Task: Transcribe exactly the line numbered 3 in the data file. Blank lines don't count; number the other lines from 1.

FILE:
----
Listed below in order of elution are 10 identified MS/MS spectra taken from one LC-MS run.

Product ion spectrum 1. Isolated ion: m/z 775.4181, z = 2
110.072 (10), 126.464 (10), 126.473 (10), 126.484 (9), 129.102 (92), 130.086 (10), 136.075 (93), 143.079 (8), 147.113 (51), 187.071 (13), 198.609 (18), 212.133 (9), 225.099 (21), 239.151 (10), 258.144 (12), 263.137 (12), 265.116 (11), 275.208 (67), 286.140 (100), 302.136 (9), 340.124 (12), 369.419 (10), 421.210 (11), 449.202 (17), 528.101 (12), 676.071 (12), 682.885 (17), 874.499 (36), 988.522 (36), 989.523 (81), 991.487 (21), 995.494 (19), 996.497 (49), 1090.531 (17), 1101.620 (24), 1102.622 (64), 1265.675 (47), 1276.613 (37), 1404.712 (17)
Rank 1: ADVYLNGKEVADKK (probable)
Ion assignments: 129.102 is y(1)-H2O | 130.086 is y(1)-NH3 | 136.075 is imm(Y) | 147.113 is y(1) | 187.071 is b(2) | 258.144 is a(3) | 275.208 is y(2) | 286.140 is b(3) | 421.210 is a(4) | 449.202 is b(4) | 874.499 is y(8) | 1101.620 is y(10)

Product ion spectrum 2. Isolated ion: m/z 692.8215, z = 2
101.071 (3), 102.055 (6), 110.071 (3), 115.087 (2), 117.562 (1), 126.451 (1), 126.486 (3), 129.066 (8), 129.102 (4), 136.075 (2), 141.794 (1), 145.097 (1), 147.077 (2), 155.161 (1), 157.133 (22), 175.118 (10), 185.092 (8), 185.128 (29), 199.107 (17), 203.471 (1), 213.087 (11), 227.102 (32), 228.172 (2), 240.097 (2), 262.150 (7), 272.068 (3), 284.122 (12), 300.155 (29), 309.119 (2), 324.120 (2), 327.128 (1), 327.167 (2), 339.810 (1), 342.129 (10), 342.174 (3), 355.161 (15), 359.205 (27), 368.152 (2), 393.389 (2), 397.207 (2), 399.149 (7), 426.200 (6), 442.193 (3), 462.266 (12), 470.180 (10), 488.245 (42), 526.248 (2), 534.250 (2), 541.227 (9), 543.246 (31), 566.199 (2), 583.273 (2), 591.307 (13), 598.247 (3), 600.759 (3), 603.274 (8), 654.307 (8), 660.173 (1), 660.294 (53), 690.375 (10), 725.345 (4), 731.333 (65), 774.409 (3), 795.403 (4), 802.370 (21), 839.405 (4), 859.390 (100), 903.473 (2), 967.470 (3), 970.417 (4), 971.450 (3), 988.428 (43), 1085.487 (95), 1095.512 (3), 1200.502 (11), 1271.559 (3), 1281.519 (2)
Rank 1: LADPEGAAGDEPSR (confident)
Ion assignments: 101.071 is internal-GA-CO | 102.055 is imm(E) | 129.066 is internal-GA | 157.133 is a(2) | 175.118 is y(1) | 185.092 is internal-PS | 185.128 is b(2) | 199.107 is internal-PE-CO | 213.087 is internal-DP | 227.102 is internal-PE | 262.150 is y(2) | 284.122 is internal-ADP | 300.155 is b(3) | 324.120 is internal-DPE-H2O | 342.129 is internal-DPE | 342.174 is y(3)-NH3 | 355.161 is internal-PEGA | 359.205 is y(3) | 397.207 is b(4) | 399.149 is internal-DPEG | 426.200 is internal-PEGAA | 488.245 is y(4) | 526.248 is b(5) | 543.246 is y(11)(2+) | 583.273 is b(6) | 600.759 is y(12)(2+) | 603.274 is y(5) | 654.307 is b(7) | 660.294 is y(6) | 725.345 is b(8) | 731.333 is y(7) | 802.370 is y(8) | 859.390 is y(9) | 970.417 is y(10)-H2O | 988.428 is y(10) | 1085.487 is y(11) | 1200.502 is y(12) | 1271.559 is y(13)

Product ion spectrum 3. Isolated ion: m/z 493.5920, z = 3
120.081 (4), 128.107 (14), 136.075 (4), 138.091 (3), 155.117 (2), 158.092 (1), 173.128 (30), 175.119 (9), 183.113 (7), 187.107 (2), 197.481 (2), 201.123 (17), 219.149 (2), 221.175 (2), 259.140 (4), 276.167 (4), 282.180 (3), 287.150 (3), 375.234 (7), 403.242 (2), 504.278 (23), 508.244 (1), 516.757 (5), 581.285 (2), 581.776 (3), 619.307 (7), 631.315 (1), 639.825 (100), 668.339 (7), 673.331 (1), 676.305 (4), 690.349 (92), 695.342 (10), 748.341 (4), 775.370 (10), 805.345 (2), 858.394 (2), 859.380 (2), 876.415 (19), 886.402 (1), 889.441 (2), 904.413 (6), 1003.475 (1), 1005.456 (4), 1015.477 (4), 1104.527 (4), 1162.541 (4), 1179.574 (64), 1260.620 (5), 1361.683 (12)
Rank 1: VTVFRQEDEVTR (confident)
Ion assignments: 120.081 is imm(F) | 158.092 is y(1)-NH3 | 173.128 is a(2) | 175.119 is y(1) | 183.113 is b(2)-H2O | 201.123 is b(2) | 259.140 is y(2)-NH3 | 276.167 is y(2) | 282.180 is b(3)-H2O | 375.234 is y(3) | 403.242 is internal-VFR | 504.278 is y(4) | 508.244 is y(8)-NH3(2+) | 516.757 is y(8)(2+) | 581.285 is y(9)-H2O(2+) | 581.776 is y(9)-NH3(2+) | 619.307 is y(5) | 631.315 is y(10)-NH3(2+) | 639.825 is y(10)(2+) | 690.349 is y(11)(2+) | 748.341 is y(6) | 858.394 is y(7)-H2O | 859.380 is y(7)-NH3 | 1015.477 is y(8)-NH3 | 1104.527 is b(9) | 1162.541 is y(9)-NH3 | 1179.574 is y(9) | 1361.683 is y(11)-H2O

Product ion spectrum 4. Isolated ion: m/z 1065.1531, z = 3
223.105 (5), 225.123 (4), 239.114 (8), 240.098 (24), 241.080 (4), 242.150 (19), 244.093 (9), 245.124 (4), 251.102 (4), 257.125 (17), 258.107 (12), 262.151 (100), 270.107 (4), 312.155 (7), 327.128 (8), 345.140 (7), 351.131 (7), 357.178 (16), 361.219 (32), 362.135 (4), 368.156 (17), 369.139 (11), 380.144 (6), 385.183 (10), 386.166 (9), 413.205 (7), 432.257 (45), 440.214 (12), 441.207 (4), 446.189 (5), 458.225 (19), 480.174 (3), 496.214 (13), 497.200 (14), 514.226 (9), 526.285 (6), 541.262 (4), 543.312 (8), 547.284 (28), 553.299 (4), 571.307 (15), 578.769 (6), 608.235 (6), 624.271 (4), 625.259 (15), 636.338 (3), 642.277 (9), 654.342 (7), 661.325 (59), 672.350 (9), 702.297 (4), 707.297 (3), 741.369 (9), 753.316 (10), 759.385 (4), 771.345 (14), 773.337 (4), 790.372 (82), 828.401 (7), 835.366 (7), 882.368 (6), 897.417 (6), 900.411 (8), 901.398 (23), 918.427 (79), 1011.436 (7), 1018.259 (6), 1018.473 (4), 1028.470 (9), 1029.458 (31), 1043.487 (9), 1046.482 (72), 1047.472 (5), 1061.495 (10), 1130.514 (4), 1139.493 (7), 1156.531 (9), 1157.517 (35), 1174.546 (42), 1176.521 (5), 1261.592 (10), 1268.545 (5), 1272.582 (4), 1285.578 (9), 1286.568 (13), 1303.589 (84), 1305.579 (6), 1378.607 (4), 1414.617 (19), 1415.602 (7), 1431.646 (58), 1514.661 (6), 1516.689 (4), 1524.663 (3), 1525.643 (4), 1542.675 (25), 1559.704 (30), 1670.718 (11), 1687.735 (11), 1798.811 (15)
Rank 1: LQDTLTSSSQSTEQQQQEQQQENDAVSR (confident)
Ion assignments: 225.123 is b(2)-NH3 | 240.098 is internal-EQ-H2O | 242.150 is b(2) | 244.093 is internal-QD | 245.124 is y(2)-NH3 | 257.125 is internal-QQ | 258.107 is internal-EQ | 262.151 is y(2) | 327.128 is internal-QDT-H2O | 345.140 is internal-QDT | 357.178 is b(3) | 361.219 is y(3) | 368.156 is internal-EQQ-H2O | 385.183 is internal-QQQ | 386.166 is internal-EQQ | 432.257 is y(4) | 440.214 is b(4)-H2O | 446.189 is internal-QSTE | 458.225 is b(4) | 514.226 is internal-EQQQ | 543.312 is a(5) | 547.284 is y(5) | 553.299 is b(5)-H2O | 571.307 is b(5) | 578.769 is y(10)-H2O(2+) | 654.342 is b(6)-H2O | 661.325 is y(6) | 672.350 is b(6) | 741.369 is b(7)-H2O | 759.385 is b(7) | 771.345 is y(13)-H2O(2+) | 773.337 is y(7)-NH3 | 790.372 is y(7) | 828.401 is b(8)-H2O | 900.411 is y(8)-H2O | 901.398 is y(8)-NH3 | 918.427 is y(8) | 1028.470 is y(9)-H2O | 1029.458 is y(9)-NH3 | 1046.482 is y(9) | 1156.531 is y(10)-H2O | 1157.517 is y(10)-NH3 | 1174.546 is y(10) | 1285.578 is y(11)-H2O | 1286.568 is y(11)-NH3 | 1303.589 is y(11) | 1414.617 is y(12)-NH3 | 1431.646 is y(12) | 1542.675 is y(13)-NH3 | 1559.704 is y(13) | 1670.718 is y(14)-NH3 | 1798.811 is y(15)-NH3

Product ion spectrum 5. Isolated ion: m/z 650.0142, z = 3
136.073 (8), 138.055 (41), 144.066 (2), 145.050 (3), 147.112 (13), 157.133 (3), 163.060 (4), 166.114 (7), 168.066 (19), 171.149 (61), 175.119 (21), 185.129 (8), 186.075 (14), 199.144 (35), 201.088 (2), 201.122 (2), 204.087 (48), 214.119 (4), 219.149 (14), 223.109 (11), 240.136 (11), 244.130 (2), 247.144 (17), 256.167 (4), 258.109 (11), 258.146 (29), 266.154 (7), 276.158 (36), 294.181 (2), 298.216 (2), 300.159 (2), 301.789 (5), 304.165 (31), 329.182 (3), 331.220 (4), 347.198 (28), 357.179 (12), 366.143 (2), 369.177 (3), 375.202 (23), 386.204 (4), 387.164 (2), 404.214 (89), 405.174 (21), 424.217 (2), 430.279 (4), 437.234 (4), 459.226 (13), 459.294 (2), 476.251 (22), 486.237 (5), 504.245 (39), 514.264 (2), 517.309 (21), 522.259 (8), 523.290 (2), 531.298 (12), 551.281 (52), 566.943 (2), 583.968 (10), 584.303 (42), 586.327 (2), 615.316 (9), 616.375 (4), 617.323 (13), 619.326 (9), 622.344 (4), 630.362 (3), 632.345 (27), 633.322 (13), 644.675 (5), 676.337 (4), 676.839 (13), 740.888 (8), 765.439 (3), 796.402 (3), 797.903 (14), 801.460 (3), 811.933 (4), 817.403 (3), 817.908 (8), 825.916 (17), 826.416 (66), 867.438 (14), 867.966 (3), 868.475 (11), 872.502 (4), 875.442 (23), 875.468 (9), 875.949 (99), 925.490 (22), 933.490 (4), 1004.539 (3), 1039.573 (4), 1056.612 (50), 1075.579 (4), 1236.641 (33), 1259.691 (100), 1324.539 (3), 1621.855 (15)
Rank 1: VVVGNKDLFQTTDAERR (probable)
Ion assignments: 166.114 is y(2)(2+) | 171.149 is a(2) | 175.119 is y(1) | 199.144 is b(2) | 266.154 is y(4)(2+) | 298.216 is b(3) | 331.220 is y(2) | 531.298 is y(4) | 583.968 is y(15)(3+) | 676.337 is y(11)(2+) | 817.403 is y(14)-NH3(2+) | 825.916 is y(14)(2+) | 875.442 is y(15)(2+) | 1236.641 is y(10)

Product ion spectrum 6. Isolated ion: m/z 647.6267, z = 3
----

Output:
110.072 (10), 126.464 (10), 126.473 (10), 126.484 (9), 129.102 (92), 130.086 (10), 136.075 (93), 143.079 (8), 147.113 (51), 187.071 (13), 198.609 (18), 212.133 (9), 225.099 (21), 239.151 (10), 258.144 (12), 263.137 (12), 265.116 (11), 275.208 (67), 286.140 (100), 302.136 (9), 340.124 (12), 369.419 (10), 421.210 (11), 449.202 (17), 528.101 (12), 676.071 (12), 682.885 (17), 874.499 (36), 988.522 (36), 989.523 (81), 991.487 (21), 995.494 (19), 996.497 (49), 1090.531 (17), 1101.620 (24), 1102.622 (64), 1265.675 (47), 1276.613 (37), 1404.712 (17)